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Monday, 21 December 2015

How a small blue bird could help protect us from hail

Julian Brimelow (Edmonton, AB)

In recent years, hailstorms causing billions of dollars’ worth of damage have occurred over Europe, North America and Australia. It is therefore important to continue to improve the lead time of warnings and to include information in warnings that will encourage people to take preventative action. Reporting hail characteristics in real time is a critical step towards achieving this because this information a) is invaluable in helping forecasters issue the best possible forecast, and b) assists researchers by providing them with reliable data to develop even better forecast tools.

Reporting the size and amount of hail is important because the damage potential (or kinetic energy) is primarily a function of both the size and the amount of hail. In copious amounts, even pea-sized or grape-sized hail can be devastating for crops and clog drains in urban areas.  Reporting and measuring hail is, however, a tricky business: hailstones melt quickly, and are slippery and cold. This is where a small blue bird could help us report hail in a way that makes the information useful to forecasters and researchers.

More on that later.

Despite advances in the skill of weather forecasts in recent years (today’s four-day forecast is a good as the one-day forecast 30 years ago), forecasting the occurrence and size of hail remains a challenge. Major limiting factors are that not all thunderstorms produce hail and that when they do, the hail swaths (narrow bands of hail deposited by hailstorms) often cover a small area. This makes it difficult to identify where hail actually fell and what the maximum hail size was. Because conventional weather radar does not directly identify the presence or size of hail, meteorologists are reliant on hail reports from the public.

 Public hail reports have issues though. Consider a day when nasty storms are visible on radar but no reports of hail are received. Was this because there was no hail, or did the storm affect a sparsely populated area, or did no one report the hail for some reason? Even if a hailstorm affects a densely populated area when it is producing the largest hail, there is no guarantee that people reporting the hail will be able to a) identify the largest hail, or b) make accurate measurements of the hail. Someone may, for example, estimate the size of hail on their lawn by looking out their kitchen window, or measure the hail after it has been on the ground for a while, or, after showing it to others.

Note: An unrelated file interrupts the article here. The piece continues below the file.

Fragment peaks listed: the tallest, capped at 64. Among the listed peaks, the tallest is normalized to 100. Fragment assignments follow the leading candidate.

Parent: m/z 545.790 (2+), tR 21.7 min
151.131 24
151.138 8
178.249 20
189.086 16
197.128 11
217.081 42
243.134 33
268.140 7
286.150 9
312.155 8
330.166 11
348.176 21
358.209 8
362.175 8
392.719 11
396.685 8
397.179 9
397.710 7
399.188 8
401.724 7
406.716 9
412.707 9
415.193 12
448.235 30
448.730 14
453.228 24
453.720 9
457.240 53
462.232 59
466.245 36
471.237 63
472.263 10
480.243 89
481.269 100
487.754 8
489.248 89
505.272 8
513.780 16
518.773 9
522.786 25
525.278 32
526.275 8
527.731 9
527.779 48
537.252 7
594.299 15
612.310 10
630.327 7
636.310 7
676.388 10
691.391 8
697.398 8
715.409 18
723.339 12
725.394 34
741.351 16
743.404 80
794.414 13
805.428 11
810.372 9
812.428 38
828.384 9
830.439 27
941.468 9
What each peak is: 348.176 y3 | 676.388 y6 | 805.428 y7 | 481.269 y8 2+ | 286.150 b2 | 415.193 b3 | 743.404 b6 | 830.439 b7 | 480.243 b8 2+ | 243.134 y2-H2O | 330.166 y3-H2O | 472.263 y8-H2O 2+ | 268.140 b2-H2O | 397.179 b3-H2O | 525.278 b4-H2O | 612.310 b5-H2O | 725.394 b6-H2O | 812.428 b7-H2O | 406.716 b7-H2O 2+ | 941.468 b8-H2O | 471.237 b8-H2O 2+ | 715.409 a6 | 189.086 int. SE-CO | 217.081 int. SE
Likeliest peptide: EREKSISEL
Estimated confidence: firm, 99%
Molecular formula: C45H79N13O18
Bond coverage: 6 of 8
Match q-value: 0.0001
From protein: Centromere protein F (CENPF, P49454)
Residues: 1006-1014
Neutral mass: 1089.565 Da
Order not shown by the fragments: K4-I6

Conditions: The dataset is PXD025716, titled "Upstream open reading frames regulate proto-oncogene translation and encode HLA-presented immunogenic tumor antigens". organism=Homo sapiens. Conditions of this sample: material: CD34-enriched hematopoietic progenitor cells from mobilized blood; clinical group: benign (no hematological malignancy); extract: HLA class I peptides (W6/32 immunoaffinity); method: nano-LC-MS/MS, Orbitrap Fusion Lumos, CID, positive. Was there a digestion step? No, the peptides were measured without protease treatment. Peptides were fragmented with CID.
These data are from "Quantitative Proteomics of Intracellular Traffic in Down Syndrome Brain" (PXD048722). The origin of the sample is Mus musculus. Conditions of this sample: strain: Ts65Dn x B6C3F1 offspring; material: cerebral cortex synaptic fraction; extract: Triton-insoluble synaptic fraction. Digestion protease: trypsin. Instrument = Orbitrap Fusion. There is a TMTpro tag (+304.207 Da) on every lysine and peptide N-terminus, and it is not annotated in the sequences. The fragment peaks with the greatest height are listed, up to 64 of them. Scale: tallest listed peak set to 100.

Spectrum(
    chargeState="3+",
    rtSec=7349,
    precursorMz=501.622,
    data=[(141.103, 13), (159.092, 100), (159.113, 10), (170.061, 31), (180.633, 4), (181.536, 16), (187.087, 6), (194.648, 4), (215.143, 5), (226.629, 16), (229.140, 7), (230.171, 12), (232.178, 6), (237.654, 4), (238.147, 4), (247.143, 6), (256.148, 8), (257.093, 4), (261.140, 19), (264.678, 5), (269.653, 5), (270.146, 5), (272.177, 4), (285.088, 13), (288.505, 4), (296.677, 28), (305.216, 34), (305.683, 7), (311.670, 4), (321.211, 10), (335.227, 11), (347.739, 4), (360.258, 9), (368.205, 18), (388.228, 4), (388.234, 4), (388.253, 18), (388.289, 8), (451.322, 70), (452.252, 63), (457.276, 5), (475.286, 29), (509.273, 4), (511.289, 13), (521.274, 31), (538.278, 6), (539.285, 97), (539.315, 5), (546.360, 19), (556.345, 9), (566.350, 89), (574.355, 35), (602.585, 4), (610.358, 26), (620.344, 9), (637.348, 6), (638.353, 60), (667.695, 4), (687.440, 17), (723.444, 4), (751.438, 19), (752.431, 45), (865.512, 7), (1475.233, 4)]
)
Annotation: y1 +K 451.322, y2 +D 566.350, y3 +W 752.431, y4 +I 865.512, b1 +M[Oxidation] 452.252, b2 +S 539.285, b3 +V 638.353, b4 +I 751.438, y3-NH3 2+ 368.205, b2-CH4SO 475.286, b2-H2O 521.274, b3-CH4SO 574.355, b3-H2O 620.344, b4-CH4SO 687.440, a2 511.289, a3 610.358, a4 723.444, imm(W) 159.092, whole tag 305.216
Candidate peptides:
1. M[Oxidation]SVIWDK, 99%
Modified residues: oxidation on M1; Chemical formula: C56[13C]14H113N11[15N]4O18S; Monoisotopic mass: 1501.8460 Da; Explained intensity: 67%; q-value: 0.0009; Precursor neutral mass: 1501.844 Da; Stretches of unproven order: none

A recent study in the U.S. found that the mean hail diameter of reports in the U.S. Storm Database was over 1 cm smaller (about 30%) than that measured by teams of students who measured hail along several traverses across hail swaths. This negative bias represents a significant barrier for developing reliable forecast tools, especially empirically derived ones. The lack of skillful guidance undermines the forecasters’ confidence, makes them wary of issuing warnings and may prevent them from including important information in warnings about hail.

The best tool for objectively measuring hail remains the hail pad. A hail pad is typically a 30-cm square pad of painted styrofoam that records the indentations made by hailstones. These data are then used to estimate the size and number of hailstones and the kinetic energy. Unfortunately, hail pads are of no use to forecasters because they do not provide real-time information. Additionally, maintaining a sufficiently dense network of hail pads (i.e., spaced about 3 km apart) is time-consuming and labour-intensive. Some might argue, in jest, that cars are plentiful and make convenient hail pads, but using a car as a hail pad would be exactly what we are hoping to avoid.

This all seems rather hopeless doesn’t it? Fortunately, this is where a small blue bird enters the equation. I am referring to Twitter! In recent years, Twitter has exploded onto the severe weather scene, with eager citizens tweeting about all sorts of severe weather phenomena, real or perceived.

Notifying forecasters of hail has never been easier or quicker, and “quicker” is critical for increasing the lead time of warnings. Also, information from the hail swath (e.g., the maximum hail diameter, typical hail size, depth of hail and damage) allows forecasters to include important information in the warnings. People are more likely to be proactive in heeding a warning and taking preventative action if they hear that a storm producing baseball-sized hail is on its way.

There is a downside to legions of people tweeting reports of hail. First and foremost, they will likely not be trained storm-spotters. There is a danger of there being a deluge of well-intentioned but unhelpful tweets that researchers and, more importantly, forecasters have to sift through. Tweeting “Huge hailstorm west of Moose Jaw!” is not particularly helpful. Why? There could be more than one storm in the vicinity. It is also unclear if “huge” refers to hail size or storm size. Also, no details on the hail size or time of the event (the time of the tweet does not always correspond to the time the hail was falling) are provided. That is why I carefully worded the title of this post “How a small blue bird could help protect us from hail”. Make no mistake, the potential for Twitter to improve warnings and to modernize hail research is real, but like any tool, we have to use it properly in order to maximize its usefulness.